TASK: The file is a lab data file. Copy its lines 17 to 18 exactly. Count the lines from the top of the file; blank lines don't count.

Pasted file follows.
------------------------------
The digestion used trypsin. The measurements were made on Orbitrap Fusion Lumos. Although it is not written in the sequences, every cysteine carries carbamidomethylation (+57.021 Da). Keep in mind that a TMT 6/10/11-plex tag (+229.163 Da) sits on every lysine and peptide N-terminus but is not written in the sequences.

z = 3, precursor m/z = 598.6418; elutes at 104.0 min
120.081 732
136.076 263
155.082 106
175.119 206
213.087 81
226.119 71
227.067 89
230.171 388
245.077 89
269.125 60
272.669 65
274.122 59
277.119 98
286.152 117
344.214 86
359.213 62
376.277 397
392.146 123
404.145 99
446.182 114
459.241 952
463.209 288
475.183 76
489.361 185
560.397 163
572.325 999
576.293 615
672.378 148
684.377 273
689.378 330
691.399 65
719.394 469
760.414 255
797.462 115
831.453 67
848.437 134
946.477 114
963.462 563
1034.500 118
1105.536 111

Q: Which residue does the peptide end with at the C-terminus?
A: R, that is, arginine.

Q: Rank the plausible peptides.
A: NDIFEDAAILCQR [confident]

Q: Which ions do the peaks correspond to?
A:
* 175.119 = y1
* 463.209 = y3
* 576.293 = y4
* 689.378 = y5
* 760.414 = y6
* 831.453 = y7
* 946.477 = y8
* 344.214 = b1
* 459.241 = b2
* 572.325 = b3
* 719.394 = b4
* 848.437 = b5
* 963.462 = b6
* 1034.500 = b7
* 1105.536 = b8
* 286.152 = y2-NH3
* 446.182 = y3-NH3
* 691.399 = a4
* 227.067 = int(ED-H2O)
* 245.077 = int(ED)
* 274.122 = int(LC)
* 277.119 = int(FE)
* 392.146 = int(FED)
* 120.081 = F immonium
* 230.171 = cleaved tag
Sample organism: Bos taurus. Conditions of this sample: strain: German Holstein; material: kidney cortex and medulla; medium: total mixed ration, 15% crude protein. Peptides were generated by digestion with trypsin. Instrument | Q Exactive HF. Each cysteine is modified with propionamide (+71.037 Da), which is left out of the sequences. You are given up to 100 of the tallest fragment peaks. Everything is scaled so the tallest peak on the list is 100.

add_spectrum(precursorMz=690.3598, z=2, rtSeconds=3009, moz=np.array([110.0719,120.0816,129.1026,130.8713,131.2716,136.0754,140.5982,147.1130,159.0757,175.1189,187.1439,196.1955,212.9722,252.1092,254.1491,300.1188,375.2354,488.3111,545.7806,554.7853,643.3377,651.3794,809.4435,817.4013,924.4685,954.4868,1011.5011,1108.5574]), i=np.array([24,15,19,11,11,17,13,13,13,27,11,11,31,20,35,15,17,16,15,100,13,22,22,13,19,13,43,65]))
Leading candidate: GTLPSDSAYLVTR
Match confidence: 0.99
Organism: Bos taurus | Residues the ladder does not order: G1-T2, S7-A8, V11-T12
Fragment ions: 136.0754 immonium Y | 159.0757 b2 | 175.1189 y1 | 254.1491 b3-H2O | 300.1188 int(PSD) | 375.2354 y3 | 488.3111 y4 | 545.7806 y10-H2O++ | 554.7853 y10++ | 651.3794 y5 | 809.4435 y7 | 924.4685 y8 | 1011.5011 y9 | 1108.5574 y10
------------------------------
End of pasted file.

344.214 86
359.213 62